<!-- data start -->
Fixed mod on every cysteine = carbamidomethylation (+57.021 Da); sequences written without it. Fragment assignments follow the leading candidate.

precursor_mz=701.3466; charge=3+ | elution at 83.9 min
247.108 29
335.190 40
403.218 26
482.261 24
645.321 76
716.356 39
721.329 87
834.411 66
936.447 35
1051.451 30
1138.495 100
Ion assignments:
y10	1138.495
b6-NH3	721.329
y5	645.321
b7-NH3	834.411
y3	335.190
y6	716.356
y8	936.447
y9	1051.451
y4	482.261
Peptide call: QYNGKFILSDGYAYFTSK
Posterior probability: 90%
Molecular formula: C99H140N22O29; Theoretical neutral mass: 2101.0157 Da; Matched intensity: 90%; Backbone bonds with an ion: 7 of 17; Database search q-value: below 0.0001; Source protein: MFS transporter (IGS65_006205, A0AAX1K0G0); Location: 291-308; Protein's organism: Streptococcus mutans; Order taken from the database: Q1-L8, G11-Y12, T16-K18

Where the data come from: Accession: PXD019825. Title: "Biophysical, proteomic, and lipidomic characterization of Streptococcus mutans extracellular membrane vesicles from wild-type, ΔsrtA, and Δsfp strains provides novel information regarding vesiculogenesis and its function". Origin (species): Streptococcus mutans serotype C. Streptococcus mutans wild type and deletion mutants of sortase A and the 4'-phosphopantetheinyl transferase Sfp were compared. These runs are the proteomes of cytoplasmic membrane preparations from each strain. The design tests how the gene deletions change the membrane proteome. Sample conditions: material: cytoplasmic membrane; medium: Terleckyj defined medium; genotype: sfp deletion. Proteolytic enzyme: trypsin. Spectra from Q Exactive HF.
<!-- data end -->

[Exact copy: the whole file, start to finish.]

Fixed mod on every cysteine = carbamidomethylation (+57.021 Da); sequences written without it. Fragment assignments follow the leading candidate.

precursor_mz=701.3466; charge=3+ | elution at 83.9 min
247.108 29
335.190 40
403.218 26
482.261 24
645.321 76
716.356 39
721.329 87
834.411 66
936.447 35
1051.451 30
1138.495 100
Ion assignments:
y10	1138.495
b6-NH3	721.329
y5	645.321
b7-NH3	834.411
y3	335.190
y6	716.356
y8	936.447
y9	1051.451
y4	482.261
Peptide call: QYNGKFILSDGYAYFTSK
Posterior probability: 90%
Molecular formula: C99H140N22O29; Theoretical neutral mass: 2101.0157 Da; Matched intensity: 90%; Backbone bonds with an ion: 7 of 17; Database search q-value: below 0.0001; Source protein: MFS transporter (IGS65_006205, A0AAX1K0G0); Location: 291-308; Protein's organism: Streptococcus mutans; Order taken from the database: Q1-L8, G11-Y12, T16-K18

Where the data come from: Accession: PXD019825. Title: "Biophysical, proteomic, and lipidomic characterization of Streptococcus mutans extracellular membrane vesicles from wild-type, ΔsrtA, and Δsfp strains provides novel information regarding vesiculogenesis and its function". Origin (species): Streptococcus mutans serotype C. Streptococcus mutans wild type and deletion mutants of sortase A and the 4'-phosphopantetheinyl transferase Sfp were compared. These runs are the proteomes of cytoplasmic membrane preparations from each strain. The design tests how the gene deletions change the membrane proteome. Sample conditions: material: cytoplasmic membrane; medium: Terleckyj defined medium; genotype: sfp deletion. Proteolytic enzyme: trypsin. Spectra from Q Exactive HF.